It may come as a shock
to many, but prostitution
is legal in Canada.
"Law is not a deterrent to crime, it's a consequence. It doesn't prevent."
— Scharie Tavcer, criminal law expert
In 2009, sex workers Terri Jean Bedford, Amy Lebovitch and Valerie Scott decided it was time to challenge the Canadian legal system. They brought their concerns to the Ontario Superior Court of Justice, saying that these laws were unconstitutional, and deprived women of their right to safety and security by forcing them to work in secret.
The three women said decriminalizing these laws (in other words, removing the current laws in place) meant women working in the sex trade would "no longer have to worry about being raped, robbed or murdered."
On Dec. 20, 2013, the Supreme Court of Canada unanimously decided that the laws criminalizing prostitution were violating basic human rights. The high court ruled that these laws deprived sex workers of "security of the person in a manner that is not in accordance with the principles of fundamental justice."
The Canadian government has one year to create new legislation regarding the current laws surrounding prostitution, or the recently struck down legislation will be withdrawn altogether.
After speaking with many experts on the subject, it was difficult to decide whether we are for or against the decriminalization of prostitution.
Talking to Amanda Baxter from Shift Calgary, we wholeheartedly felt that decriminalization was a must in order to ensure women's safety and work towards dispelling notions of sex work as a taboo subject.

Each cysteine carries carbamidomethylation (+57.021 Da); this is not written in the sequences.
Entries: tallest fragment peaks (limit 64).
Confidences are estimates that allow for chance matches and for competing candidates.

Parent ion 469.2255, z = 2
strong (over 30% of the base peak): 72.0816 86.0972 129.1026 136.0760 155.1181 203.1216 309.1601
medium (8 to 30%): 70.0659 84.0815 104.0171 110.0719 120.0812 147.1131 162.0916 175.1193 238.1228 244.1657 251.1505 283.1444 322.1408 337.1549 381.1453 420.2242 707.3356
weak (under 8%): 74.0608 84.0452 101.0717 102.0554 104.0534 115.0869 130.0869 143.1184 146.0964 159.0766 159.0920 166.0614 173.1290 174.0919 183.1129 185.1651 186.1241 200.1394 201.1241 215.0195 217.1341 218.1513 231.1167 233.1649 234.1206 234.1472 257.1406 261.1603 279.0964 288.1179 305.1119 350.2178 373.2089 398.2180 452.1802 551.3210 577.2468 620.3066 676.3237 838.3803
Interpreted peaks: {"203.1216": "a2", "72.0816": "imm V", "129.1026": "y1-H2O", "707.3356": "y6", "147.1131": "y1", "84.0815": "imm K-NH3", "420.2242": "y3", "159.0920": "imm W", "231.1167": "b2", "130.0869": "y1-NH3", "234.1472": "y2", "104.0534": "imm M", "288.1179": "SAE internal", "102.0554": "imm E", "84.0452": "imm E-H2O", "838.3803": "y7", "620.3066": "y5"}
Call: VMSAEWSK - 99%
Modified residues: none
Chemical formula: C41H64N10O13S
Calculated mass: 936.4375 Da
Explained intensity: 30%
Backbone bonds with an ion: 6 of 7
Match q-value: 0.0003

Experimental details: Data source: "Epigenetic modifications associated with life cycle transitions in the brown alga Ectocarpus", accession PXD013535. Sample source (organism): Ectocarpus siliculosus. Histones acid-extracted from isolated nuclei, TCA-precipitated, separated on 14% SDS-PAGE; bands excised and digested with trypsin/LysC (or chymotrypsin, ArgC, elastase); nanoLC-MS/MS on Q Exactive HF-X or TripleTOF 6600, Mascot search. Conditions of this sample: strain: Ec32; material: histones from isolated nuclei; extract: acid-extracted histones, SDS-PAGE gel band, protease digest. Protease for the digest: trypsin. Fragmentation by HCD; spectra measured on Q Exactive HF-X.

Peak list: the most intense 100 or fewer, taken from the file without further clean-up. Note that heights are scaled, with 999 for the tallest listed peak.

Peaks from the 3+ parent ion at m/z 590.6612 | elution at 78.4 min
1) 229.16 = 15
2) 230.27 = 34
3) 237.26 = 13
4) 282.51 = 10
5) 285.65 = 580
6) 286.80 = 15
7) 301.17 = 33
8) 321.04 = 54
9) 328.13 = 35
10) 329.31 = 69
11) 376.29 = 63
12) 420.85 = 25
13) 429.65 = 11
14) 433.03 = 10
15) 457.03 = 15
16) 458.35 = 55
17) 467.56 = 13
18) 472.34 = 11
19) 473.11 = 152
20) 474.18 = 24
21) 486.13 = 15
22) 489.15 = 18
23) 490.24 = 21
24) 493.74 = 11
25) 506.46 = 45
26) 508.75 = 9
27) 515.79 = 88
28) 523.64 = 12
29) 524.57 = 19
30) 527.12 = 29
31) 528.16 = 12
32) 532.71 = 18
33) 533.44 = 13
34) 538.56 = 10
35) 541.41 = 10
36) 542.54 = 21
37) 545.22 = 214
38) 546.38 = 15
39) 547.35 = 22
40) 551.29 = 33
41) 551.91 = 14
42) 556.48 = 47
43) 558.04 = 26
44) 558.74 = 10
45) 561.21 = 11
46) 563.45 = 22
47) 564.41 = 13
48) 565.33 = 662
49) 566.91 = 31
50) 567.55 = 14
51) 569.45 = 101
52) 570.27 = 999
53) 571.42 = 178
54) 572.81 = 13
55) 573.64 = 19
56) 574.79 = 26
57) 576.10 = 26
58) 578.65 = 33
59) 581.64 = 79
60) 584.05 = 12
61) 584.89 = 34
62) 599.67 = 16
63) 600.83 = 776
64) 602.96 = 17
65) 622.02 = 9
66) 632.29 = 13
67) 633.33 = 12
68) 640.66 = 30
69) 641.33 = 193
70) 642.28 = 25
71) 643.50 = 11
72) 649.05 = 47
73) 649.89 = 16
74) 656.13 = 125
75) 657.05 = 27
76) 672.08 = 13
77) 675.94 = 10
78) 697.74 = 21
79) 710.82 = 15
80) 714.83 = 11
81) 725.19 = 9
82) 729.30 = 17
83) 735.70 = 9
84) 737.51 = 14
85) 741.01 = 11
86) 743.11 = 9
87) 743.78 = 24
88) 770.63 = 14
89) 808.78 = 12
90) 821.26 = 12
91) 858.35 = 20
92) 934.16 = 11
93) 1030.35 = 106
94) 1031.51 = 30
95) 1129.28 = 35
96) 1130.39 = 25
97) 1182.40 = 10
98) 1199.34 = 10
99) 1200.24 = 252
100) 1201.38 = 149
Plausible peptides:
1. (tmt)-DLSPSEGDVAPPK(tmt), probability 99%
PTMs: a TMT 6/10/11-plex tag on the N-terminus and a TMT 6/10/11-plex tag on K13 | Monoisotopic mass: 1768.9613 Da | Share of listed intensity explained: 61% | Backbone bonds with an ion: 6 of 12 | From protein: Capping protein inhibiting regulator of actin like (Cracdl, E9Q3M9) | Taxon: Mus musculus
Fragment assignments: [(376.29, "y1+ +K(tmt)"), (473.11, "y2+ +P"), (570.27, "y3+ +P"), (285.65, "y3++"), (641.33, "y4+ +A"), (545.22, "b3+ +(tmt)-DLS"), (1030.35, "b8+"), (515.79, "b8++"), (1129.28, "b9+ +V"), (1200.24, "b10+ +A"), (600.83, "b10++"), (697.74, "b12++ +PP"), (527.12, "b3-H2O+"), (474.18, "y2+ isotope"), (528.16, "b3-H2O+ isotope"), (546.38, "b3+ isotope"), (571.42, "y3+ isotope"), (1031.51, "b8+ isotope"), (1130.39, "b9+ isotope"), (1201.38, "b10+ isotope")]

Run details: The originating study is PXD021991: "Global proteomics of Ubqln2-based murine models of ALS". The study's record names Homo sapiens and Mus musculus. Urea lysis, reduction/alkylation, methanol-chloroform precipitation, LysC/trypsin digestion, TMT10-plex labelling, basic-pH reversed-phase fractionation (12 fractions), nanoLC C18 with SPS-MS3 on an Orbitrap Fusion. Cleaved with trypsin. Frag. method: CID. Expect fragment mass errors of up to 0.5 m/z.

But after hearing a different perspective from Detective Jeff Anderson from the Calgary Police Service, we were unsure if decriminalizing prostitution would really do much to help more vulnerable populations such as street-based sex workers.
While the exchange of sex for money or goods itself is not a criminal act, laws have been put in place by the Canadian government that make it virtually impossible for any person to survive as a sex worker without being charged with criminal activity.
"Not being able to work indoors and have control over your work environment is a huge safety barrier."
Dr. Scharie Tavcer, a researcher of prostitution and sexual exploitation, made the point that even if, for example, bawdy houses were made legal, they aren't going to admit women who are homeless, have drug addictions or don't have "the look" of a higher class sex worker.
Stuck between two conflicting, but valid and compelling arguments, we decided it was okay to be unsure of where we lie in the decriminalization debate.
Julie Kaye, an assistant professor of sociology at Ambrose University College, has extensively researched responses to the sex trade industry, and explained that while there are obvious pros and cons to decriminalizing prostitution, a major issue is the lack of rational discussion regarding the debate.
"I see the concern for the rights of people on both ends of things," Kaye said. "Everyone claims they want to protect the most vulnerable, it's just a matter of how you do that."
"I think there's arguments to be made on both sides, but we need to be able to have a better conversation in Canada to understand all sides."
"When you legalize it, you're almost saying it's okay. It's not a job you would ever want anyone to do."
Information courtesy of the Government of Canada
Above are just a few of the main laws outlined in the Criminal Code of Canada. Sex workers and those looking to purchase sex usually end up getting fined or arrested over the operation of a bawdy house, communicating or procuring.
See what Jeff Anderson from the Calgary Police Service has to say about decriminalizing prostitution.
See what Amanda Baxter from Shift Calgary has to say about decriminalizing prostitution.
See what researcher Julie Kaye has to say about decriminalizing prostitution.